“At this Uni there’s an ethos of working collaboratively which we’ve had this since first year, and I think it’s great to be given these opportunities to try something experimental, try something collaborative, and explore your skills. I came into first year not wanting to do any acting or speaking on stage, and I’ve managed to do that, so this is my next step really.”Watch Hayley's interview alongside Josh Slater, choreographer, and Victor Ladron de Guevara, director.
Writer and Composer: Eduardo R. Miranda
Creator of Vōv: David J. Peterson
Director: Victor Ladron de Guevara
Visual design: Kaz Rahman
Costume designer: Hedy Hurban
Choreographer: Josh Slater
Conductor: Nicholas Chalmers
Ariel: Hayley Bentley
Caliban: Edward Price (BBC Singers)
Sycorax: Emma Tring (BBC Singers)
wanted to bring out something unique and contemporary to create more of
an avant-garde interpretation of these characters..."
Hedy Hurban, Costume designer for Lampedusa, explains in her interview alongside Kaz Rahman - Visual designer, that she has seen many iterations and interpretations of Shakespeare’s 'The Tempest' on stage, many of them portraying the main characters, Sycorax and Caliban, as strange looking. Hedy admits that 'Lampedusa' will show them in a very different light.
"Caliban is half-fish, half-human. I was interested in sourcing textiles that reflected this sea creature by manipulating the fabrics to look as though he has just come from the sea, but in a more flamboyant, colourful way. He’s actually beautiful."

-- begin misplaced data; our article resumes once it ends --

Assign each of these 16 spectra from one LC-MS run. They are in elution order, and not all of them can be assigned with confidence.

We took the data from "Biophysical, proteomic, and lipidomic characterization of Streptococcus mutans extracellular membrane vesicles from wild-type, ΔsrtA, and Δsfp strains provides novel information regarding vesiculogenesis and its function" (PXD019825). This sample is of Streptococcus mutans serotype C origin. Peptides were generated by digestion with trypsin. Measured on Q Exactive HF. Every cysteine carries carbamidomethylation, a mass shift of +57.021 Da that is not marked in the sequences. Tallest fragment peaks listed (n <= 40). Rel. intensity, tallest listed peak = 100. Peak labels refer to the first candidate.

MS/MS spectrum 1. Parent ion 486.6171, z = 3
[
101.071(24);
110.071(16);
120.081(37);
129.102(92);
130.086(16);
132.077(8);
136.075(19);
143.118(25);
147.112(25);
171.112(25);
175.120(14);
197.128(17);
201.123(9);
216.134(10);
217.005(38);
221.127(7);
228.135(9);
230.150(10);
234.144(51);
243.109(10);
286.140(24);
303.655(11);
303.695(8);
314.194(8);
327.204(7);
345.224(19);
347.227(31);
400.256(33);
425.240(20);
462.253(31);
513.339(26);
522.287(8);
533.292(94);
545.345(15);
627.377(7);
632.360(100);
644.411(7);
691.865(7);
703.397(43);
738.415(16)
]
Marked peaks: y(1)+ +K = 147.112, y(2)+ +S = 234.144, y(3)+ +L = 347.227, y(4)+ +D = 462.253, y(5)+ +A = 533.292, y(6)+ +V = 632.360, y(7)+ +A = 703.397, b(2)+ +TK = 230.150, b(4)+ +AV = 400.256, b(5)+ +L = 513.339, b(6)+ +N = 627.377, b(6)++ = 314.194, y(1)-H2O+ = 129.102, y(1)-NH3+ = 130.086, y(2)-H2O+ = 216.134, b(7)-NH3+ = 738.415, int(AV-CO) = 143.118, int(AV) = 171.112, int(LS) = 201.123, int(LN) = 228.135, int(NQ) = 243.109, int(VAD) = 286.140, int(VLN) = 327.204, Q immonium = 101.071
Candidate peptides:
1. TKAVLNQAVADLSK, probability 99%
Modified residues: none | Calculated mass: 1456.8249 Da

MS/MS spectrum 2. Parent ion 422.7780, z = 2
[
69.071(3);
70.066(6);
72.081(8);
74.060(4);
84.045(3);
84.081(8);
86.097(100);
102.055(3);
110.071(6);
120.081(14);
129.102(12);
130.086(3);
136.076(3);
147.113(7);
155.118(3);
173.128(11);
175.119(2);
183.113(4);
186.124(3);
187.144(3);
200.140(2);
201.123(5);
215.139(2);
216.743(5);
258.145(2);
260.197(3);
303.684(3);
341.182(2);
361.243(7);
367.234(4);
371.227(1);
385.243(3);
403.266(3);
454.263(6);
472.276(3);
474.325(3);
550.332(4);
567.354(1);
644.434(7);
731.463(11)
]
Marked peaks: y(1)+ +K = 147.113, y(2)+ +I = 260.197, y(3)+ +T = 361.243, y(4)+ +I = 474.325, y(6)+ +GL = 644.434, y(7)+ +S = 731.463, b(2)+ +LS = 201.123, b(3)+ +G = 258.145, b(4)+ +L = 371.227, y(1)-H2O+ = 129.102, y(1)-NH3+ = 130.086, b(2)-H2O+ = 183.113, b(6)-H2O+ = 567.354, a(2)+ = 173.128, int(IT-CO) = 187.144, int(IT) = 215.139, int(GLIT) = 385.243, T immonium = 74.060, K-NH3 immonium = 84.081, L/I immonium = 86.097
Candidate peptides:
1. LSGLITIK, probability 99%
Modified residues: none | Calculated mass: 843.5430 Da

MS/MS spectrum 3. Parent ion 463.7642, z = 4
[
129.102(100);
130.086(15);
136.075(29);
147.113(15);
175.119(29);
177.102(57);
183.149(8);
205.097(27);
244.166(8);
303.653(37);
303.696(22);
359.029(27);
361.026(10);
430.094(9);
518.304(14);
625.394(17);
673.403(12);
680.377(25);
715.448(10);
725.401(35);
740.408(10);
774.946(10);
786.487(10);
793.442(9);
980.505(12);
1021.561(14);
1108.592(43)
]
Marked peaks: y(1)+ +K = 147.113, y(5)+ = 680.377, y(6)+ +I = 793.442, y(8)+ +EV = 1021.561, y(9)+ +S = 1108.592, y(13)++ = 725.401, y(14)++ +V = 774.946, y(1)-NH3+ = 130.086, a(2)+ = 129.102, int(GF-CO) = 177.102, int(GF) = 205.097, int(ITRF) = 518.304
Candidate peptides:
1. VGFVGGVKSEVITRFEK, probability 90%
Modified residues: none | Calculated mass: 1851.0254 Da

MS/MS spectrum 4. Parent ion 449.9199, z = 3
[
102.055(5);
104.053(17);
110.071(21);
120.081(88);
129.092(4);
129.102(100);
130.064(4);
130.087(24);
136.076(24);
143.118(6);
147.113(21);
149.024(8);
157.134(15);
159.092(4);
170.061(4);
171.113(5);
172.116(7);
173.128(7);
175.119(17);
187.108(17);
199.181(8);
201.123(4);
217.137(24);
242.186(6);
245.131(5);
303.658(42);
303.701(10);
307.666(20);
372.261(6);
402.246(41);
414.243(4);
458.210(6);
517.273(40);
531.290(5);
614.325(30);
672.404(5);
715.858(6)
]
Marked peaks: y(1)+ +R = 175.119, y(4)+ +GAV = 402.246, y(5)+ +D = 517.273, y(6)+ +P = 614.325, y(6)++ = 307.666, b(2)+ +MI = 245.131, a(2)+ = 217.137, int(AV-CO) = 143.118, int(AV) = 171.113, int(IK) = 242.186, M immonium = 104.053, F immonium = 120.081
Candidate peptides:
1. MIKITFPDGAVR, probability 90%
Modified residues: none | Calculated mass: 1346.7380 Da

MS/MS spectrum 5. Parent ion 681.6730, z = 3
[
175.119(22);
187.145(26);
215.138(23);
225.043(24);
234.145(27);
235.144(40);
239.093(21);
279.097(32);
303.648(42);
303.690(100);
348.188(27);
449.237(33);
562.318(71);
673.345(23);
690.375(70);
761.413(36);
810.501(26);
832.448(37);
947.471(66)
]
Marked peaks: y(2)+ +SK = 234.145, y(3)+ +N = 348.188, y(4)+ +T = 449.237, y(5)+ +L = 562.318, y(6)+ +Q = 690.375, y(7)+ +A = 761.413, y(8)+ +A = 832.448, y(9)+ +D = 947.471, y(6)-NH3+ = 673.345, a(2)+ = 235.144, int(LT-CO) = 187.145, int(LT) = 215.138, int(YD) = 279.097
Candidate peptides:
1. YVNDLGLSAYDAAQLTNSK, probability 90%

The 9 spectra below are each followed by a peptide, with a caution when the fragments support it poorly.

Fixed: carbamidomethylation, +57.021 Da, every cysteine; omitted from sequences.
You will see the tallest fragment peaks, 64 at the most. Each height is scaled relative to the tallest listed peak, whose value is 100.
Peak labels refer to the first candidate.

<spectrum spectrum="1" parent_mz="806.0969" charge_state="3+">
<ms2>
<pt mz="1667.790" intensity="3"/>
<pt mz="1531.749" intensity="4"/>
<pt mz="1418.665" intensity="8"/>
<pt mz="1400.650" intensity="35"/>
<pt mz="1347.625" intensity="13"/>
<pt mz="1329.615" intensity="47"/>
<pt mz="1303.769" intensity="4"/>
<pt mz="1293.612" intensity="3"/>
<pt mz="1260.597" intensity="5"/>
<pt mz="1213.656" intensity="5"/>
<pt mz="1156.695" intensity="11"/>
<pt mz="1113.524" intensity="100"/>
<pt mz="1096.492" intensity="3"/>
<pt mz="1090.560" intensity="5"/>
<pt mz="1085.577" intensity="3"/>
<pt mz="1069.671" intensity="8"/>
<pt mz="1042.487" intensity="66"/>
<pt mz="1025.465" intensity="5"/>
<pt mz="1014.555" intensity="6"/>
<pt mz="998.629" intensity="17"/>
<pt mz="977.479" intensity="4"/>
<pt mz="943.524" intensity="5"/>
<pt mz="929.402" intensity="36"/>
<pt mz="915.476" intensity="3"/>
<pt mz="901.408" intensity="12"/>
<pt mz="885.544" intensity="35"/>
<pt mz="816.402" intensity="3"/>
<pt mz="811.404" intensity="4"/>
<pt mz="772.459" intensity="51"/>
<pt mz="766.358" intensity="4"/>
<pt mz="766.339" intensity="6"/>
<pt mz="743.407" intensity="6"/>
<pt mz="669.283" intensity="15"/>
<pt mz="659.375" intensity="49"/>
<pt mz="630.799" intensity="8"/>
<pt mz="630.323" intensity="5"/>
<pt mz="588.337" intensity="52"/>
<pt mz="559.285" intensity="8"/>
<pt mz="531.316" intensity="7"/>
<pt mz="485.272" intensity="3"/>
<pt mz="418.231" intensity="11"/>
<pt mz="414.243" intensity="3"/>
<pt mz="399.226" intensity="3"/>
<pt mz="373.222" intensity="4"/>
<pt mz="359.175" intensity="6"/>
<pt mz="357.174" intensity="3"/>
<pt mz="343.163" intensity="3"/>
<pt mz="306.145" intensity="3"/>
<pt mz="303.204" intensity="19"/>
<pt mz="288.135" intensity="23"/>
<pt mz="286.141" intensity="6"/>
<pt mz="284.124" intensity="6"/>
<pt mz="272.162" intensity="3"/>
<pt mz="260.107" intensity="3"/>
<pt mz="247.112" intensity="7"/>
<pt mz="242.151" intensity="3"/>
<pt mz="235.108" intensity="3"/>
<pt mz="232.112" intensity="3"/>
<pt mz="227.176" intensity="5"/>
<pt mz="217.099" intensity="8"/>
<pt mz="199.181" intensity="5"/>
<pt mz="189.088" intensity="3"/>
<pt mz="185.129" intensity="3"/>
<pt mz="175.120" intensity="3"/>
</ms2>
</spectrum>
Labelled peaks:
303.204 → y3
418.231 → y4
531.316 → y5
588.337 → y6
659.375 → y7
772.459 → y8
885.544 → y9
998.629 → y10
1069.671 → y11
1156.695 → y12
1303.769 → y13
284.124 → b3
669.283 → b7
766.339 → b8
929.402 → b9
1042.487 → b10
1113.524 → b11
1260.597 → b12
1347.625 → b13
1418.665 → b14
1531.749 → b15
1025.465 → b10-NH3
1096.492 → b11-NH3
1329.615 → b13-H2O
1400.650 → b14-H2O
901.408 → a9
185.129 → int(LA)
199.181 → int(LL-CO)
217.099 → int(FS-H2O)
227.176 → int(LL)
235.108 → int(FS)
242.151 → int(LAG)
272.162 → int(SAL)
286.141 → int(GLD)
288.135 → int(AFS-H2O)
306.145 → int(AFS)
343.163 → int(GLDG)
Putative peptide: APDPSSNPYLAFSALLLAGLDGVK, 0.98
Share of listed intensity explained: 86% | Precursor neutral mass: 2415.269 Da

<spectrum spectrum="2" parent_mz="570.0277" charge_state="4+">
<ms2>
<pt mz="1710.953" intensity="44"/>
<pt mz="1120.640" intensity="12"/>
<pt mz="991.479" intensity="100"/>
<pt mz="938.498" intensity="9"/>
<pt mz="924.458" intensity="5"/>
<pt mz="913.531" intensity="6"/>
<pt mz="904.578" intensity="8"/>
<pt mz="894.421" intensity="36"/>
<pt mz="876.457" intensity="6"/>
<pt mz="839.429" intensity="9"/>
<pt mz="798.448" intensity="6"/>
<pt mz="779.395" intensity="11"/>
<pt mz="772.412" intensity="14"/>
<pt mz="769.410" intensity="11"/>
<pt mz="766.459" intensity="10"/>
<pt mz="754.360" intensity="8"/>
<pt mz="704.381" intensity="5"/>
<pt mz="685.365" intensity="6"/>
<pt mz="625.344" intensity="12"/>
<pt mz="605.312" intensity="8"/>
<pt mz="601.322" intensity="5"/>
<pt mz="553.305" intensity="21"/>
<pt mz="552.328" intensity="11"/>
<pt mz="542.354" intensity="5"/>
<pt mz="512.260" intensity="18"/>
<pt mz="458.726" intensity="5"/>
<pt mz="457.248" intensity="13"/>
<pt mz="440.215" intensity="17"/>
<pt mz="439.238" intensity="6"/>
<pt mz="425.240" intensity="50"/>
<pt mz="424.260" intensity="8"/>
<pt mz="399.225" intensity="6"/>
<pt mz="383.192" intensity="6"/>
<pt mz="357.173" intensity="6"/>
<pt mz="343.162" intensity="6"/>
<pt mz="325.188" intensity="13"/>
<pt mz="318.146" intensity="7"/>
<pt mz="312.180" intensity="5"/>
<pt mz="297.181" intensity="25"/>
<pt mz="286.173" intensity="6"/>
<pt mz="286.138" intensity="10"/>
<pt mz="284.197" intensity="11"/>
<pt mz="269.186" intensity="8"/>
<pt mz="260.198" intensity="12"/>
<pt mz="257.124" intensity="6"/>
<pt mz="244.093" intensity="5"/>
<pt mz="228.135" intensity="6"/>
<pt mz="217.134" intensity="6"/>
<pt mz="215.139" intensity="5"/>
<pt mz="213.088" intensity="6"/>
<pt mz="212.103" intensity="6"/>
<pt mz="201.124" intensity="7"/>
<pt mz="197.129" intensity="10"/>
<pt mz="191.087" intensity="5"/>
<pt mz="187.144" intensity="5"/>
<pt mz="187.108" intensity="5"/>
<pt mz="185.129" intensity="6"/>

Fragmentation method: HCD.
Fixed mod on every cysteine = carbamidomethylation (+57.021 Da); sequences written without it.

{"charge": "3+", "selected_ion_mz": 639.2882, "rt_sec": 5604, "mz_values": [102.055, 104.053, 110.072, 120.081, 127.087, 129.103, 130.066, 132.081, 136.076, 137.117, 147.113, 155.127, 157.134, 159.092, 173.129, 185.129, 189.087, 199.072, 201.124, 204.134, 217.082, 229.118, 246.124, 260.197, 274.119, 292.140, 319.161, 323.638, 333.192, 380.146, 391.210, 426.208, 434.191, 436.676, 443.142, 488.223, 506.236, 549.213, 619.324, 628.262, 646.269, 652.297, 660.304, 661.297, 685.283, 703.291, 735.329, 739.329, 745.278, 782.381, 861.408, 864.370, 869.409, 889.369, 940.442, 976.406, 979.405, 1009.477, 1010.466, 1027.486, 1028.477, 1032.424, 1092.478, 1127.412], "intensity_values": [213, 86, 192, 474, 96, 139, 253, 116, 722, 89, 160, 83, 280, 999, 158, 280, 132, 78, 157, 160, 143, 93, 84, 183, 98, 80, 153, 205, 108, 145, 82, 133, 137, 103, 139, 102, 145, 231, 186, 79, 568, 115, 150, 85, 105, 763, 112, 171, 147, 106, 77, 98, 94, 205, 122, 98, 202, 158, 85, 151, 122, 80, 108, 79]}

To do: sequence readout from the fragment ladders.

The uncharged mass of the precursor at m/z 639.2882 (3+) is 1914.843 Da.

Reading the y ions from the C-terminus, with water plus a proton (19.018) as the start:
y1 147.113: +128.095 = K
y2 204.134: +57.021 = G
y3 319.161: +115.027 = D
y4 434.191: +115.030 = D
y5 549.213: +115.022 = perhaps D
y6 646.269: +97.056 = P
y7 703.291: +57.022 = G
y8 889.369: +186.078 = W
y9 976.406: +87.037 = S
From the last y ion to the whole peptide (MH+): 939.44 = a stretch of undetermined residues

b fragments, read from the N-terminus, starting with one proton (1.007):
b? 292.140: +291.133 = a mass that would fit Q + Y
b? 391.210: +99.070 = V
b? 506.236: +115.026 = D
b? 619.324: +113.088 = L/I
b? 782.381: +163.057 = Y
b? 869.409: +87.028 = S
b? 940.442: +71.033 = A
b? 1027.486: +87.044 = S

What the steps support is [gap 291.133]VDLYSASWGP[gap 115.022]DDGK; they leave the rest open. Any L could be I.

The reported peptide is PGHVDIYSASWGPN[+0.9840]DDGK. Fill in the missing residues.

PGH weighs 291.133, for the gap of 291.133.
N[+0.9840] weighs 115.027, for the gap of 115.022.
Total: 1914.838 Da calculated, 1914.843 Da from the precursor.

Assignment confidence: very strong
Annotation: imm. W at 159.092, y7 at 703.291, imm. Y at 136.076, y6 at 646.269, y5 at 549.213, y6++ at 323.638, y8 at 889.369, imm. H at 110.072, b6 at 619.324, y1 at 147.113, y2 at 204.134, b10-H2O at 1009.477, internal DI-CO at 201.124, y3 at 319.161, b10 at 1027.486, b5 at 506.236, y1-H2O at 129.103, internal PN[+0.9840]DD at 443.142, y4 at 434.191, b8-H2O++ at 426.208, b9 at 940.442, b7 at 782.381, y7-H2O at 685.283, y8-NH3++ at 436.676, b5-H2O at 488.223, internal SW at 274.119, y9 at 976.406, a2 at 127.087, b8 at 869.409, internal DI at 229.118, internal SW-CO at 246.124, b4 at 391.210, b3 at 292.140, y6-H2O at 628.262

"To tie in with Kaz’s stage design, I wanted to make the costumes speak for themselves. Sycorax is a witch and is normally portrayed as this outlandish character with lots of makeup. However as 'Lampedusa' is more of a surreal interpretation of ‘The Tempest’ I wanted to create a mystical, magical quality to her clothing."
As a Postgraduate Research student in Computer Music at the University, Hedy has been examining how smart technology can be integrated into garments and reveals her excitement at using her research to combine fashion and technology into her costume designs.
"Over the last year, I have spent time researching textiles from Turkey, I was specifically looking at the Ottoman Turkish costume. As a result, all of the fabrics for 'Lampedusa' were sourced there. I wanted to bring out this beautiful texture in the costumes."
"Ariel’s costume will be implemented with technology. We’re going to combine the fabrics with embedded sensors and conductive thread, an interesting leap from my research to doing something that highlights this idea of combining fashion and technology. This is a chance to showcase it in front of an audience; to see how it works and how the audience responds to it."
Contemporary Music Festival 2019: MULTIVERSE
MULTIVERSE is the theme of University of Plymouth Contemporary Music Festival (CMF) 2019, which celebrates the internationally renowned research combining music, engineering and the life sciences developed at the University of Plymouth’s Interdisciplinary Centre for Computer Music Research (ICCMR).MULTIVERSE proposes a weekend of musical interpretations of the quantum world.